Purifying Intention

Purifying Intention
By Sajad Ahmad Mir
Many a great deed is dwarfed by ill-intention and many a lowly deed is extolled by sincere intention
—(Abdullah Ibn Mubarak RA)
Of all the faculties a man is blessed with, intention [Niyyat] occupies a significant place. If the parable of Islam with reference to intention is to be understood as that of living organism, its legal corpus is ‘body’ and intention is ‘soul’. If the soul is absent, the entire body is lifeless and motionless, similarly if a person fails to accumulate sincere and purified intention behind every action, all his devotions and adorations amount to nothing (though apparent, even ill-intentioned, actions may relieve one from demands of shariah in worldly life but cease to get any reward in the hereafter). Scholars of Islam unanimously opine a Hadith, “actions are known by intentions”, reported by Imam al-Bukhari as a prolegomena to his book ‘Sahih Al-Bukhari’, is undoubtedly one of the four fundamental Hadiths upon which the entire structure of Islam rests. It is for this importance that scholars of Islam have dealt with this issue with utmost care and numerous works have been devoted to it.
Islam requires a man to host a feeling of accountability before Allah [SWT] within. It is the beauty of Islam that rules even the remotest and hidden corridors of human thought, and makes one conscious enough to realise at every passing moment of his life that all his thoughts and deeds are open to his Supreme Master, and the slightest impurity or illness in intention can never remain clandestine to Him. This scheme of thought enables him to have a balanced extra-introvert character which removes the duality in nature coupled with selfishness.
Intention is possessed by one of two forces i.e either Ikhlas [sincerity] or Riya [show-off, or dissimulation]. These two opposite forces are always in the arena, fighting one another to conquer the Niyyat. Whichever of the two takes over, the entire scheme of actions takes the same course, culminating in either good or profane action. Sufiyan Al-Thauri, one of the great Muhadith, spells out, “I never took care of anything so strongly than my intention as it is in flux”. However, when Ikhlas succeeds in overthrowing the evil impressions of Riya, it infuses a new life into intention. It makes actions brisk, alive and blissful, and works as a tranquiliser which comforts the soul, enriches thoughts, strengthens indomitable will and consoles the inner self. Ikhlas assumes the place of a cornerstone in the personality development of a Muslim [believer]. The building blocks of intention i.e the intentional chain, involves the linkage of a desire to satisfaction of a goal through intermediatory intention. Astington maintains that desire causes intention, which stimulates action and which further causes outcome. Thus, the entire chain, if purified and embellished with sincerity at the very onset, harbours a saga of inner peace and tranquility. If one exerts efforts to purify intentions, gives up his greedy tendencies and sets out to benefit humanity, the entire globe will be transformed into a heavenly abode as much of human behavior is characterised by intentions.
At times, when a person feels the warmth of a high degree of Imaan [faith], he aspires to discharge even such things which he is not able to undertake; but no wonder, if one has a sincerity of intention, he will get the reward for the same, though he may not have translated it into practice. Rasool-ul-Allah [SAW] is reported to have said to his Companions while marching towards a battlefield: “Indeed, there are men in Madina who did not set out on a trip or crossed a vale, but they enjoy equal reward as that of yours [despite being at Madina] because they were held back by illness” [Muslim]. Though they had an ardent desire to join the expedition but their virtual absence from the battlefield could not deprive them of the rewards because of their sincere and sublime intention.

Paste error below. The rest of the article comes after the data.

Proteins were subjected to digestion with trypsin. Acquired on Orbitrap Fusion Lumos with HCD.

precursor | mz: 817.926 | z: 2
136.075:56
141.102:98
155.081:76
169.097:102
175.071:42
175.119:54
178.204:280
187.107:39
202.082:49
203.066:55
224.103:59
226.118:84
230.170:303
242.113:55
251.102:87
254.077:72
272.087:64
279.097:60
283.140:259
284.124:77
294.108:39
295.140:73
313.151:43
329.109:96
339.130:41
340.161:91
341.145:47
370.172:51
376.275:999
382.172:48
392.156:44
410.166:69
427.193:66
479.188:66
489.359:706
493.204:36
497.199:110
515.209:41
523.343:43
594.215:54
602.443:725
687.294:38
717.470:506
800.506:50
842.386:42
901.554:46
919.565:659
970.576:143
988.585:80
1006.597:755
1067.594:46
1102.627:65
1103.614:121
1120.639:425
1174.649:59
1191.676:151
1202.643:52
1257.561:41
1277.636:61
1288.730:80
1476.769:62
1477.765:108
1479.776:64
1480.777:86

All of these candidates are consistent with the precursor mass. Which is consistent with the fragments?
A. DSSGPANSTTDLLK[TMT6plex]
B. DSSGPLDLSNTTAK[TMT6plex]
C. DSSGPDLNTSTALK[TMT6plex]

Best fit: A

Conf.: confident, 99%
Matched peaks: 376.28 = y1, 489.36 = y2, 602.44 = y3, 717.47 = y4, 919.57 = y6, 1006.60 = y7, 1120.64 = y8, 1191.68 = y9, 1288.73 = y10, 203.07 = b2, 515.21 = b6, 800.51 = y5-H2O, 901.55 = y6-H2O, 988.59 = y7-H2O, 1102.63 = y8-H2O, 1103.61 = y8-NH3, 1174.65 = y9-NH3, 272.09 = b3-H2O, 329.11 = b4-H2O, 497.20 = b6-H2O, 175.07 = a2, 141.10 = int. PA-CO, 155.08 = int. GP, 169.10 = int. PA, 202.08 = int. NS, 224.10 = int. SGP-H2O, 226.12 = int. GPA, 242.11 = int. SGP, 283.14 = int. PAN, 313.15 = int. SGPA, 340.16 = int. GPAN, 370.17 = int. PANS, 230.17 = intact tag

Sincerity of intention is the building block in the making of a sound human society. The basic unit of a society comprises of humans and their sincere commitment culminates at a modest and righteous society.  Purity in intention restricts selfish tendencies in human nature, such as jealousy, enmity and hatred. This positive trait makes a person abandon his lowly interests for the welfare of others. Purity in intention is the soul of Ibaadah [worship] and a beacon for Marifah [cognisance of Allah SWT]. Therefore, any action studded with pure and sincere intention makes it virtuous and confers due reward upon the doer. Imam Al-Ghazali [RA] has aptly enunciated, “If the mind of any person becomes soft on seeing an orphan, kindness in his mind is more enkindled if his hand passes over his head. For this reason, action without pure intention is essentially not fruitful or beneficial, because if a man’s hand touches the head of an orphan unmindfully, softness of his mind does not increase…Therefore, worship of Allah [SWT] without pure Niyyat or without application of mind brings no reward whileas pure Niyyat followed by action brings reward.”
However, one must be cautious enough to know that mere pure intentions do not suffice. If a person has good intentions, a profane or sinful act can never be transformed into a virtuous act. If you backbite against a man to please another, if you make a gift of illegal property to build a Masjid, you will not absolve yourself of the sinful act. Rumi [RA] necessitates the existence of Ikhlas in Ibadah and says, “Worship requires to be replete with the light of Ikhlas in order to harvest the fruit the same way as a seed requires the potential to grow into a tree.”
—The writer has a MA in Arabic and sociology